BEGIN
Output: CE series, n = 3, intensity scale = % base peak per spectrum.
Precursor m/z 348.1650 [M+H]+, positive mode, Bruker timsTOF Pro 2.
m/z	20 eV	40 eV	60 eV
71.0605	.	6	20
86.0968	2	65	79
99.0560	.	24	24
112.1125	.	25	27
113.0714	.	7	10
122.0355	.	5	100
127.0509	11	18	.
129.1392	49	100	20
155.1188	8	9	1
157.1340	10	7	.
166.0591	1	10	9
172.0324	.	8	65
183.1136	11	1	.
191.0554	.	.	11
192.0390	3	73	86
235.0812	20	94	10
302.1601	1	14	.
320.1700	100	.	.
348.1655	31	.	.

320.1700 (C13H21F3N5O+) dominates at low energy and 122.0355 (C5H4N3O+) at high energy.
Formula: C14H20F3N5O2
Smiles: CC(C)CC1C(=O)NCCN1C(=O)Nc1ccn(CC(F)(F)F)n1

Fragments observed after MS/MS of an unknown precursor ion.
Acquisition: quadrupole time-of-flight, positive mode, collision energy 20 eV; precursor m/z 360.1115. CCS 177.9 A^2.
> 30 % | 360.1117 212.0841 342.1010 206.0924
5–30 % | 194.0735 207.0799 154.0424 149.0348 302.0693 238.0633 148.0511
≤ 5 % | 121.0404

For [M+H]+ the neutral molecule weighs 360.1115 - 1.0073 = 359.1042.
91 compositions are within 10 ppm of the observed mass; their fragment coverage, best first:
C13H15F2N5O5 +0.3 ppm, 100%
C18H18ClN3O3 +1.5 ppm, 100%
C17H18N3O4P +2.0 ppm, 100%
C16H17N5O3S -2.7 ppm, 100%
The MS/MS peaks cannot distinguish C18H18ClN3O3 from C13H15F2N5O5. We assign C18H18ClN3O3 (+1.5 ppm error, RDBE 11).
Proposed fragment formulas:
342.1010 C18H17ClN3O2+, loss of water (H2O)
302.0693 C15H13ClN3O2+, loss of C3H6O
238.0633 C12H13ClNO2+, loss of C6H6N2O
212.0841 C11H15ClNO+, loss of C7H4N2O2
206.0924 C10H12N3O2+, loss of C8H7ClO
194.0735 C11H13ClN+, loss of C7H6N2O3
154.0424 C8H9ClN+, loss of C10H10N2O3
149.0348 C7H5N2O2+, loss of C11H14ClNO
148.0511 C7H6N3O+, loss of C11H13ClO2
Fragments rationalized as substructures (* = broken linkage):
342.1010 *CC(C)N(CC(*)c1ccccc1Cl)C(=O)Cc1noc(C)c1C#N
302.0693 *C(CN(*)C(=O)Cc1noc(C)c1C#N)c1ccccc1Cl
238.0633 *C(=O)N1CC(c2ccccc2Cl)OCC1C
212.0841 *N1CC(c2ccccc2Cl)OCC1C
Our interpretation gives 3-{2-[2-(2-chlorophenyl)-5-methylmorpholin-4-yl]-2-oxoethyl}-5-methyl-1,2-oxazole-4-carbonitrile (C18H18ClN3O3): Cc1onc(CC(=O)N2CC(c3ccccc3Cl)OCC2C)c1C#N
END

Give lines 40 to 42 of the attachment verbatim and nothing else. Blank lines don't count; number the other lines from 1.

302.0693 C15H13ClN3O2+, loss of C3H6O
238.0633 C12H13ClNO2+, loss of C6H6N2O
212.0841 C11H15ClNO+, loss of C7H4N2O2